“We are taking sides in a civil war,” the former Iraqi head of station argued while painting a bleak picture of the situation in Iraq.
“Despite the passage of the Constitution,” Wilson said, referring to last week’s successful national referendum on the Iraqi Constitution, “it is little more than a peace agreement between the Shiites and the Kurds at the expense of the Sunnis. It will institutionalize violence for the foreseeable future.”
After attacking the administration’s failure to keep the peace, he offered a three-prong prescription for success – keep Americans out of harm’s way, quit having Americans unnecessarily kill Arabs and put together a concert of nations to mediate Iraq’s problems.
Wilson also referred several times to his former bestseller, The Politics of Truth.
“It’s not a Bush bashing book. It’s a book about one man’s time in the foreign service,” he told the audience. After the speech, Wilson signed more than 60 copies and talked to well-wishers.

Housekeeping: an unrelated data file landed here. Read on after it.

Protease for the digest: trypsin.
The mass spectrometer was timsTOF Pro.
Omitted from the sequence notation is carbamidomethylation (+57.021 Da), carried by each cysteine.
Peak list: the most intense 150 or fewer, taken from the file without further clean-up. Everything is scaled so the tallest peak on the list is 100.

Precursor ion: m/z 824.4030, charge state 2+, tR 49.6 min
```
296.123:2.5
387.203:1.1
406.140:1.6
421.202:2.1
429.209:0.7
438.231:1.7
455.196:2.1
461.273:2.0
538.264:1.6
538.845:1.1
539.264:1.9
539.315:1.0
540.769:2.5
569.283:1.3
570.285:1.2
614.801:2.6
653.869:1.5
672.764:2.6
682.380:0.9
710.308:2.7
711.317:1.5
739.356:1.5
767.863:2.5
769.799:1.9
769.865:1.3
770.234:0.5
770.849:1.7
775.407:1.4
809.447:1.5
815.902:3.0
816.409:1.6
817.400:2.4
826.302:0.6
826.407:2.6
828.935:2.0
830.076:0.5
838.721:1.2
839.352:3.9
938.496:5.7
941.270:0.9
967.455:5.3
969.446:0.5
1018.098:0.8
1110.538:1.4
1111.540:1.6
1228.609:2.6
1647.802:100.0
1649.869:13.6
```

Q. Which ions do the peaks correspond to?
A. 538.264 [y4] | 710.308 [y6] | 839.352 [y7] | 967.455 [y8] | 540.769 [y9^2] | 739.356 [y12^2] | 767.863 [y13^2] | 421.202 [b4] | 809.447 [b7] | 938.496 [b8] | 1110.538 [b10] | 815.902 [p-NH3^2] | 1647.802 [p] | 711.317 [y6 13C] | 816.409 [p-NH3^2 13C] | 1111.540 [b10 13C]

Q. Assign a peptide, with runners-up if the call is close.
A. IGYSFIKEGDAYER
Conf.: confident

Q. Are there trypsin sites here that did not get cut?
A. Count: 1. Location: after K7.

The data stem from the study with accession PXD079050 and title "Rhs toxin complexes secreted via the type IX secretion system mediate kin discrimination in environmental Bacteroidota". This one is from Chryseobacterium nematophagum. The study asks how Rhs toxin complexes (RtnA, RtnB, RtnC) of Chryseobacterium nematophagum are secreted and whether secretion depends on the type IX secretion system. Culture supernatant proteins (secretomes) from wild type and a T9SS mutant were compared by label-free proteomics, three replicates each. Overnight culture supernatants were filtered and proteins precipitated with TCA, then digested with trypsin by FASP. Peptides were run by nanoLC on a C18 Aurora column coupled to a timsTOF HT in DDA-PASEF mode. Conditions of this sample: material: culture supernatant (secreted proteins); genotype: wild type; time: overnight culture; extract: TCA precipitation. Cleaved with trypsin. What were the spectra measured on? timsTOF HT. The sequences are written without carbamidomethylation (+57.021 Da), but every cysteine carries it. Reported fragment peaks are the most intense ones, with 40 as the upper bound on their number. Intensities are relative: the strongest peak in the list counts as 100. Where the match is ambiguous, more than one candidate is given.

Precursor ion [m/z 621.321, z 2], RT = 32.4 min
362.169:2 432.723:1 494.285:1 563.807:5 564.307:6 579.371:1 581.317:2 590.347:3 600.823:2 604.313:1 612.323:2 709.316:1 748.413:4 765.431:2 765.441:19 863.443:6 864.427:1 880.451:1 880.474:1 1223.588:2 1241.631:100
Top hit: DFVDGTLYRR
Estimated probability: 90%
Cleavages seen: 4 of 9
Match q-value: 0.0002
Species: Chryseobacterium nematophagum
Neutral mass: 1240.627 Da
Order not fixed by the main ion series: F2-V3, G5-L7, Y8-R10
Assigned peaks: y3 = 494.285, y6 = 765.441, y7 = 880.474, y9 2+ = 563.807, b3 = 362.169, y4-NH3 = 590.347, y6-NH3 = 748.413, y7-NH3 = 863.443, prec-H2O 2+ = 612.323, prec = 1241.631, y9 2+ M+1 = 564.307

The crowd reacted was positively to Wilson, who received only two critical questions among the more than 15 he took. His anti-Bush rhetoric resonated with the crowd, which gave him two standing ovations.
“I think the Bush administration is trying to cover up their wrongdoings by attacking his wife,” said ASSU Speakers Bureau member Meera Venu, a sophomore, after watching the speech and having dinner with the ambassador earlier in the evening.
Some students were required to watch the speech for their communications course.
“I don’t know as much as I would like to, but I bought his book,” said senior Paxson Sterling while waiting for Wilson to sign her book. “I thought he had a really interesting perspective on everything that has happened.”
Wilson flew in from Washington earlier in the day by himself and planned to fly to Idaho for a speech at Idaho State University tomorrow night.